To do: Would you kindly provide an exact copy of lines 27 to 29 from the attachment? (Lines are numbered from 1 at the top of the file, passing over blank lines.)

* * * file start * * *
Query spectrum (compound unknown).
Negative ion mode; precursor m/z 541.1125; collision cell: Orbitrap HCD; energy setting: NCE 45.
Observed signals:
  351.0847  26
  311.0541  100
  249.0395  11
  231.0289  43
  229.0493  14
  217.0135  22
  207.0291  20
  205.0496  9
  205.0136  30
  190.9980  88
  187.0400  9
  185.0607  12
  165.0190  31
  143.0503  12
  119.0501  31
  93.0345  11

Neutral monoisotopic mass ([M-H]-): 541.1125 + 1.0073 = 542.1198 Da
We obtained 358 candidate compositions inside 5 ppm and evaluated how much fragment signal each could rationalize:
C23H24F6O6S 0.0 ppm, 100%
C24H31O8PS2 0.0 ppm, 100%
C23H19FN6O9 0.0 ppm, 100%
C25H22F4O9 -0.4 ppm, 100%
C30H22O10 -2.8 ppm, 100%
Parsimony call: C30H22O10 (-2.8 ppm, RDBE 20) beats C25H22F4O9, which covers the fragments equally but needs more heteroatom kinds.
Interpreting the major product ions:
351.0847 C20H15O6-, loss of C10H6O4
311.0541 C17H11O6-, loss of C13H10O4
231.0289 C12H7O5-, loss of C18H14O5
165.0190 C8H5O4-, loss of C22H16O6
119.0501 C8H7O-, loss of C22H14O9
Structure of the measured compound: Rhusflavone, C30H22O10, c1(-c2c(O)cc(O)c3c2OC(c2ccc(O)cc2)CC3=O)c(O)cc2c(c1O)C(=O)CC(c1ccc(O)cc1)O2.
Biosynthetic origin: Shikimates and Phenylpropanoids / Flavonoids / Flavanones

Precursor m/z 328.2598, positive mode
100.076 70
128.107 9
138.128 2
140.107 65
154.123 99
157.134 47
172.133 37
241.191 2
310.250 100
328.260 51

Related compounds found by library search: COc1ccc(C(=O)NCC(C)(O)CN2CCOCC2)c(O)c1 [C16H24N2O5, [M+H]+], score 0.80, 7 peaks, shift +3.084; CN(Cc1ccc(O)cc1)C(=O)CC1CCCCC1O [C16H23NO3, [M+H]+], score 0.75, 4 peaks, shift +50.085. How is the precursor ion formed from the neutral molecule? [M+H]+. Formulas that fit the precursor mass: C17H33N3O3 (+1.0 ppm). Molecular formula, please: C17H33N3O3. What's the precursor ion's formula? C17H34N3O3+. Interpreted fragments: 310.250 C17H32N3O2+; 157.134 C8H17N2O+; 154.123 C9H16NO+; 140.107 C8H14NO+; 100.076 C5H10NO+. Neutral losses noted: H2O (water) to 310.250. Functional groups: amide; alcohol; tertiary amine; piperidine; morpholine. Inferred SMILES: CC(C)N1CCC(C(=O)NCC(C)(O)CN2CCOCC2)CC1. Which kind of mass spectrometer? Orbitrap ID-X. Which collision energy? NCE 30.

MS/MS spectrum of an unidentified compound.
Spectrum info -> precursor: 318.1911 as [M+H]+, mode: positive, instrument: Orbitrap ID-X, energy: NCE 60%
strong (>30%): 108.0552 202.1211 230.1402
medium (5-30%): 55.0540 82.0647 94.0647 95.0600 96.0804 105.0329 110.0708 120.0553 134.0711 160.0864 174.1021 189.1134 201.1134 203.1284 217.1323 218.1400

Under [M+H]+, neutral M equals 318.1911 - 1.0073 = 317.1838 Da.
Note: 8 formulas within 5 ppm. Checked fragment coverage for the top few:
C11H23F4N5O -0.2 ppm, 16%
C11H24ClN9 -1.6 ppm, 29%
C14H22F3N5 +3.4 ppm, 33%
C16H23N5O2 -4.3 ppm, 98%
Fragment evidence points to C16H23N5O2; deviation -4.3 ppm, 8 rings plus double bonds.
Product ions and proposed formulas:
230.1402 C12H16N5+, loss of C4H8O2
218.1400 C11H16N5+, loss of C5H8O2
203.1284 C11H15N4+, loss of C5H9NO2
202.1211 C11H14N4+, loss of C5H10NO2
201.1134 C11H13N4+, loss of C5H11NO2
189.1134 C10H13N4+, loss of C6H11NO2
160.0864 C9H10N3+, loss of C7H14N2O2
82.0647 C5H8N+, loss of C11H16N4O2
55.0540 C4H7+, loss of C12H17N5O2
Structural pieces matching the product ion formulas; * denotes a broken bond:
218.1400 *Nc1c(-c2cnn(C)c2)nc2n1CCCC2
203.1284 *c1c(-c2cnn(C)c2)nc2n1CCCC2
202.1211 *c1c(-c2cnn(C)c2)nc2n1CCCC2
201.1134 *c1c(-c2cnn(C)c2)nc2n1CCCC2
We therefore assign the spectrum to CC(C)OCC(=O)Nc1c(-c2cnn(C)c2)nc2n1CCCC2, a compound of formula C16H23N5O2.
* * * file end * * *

Parsimony call: C30H22O10 (-2.8 ppm, RDBE 20) beats C25H22F4O9, which covers the fragments equally but needs more heteroatom kinds.
Interpreting the major product ions:
351.0847 C20H15O6-, loss of C10H6O4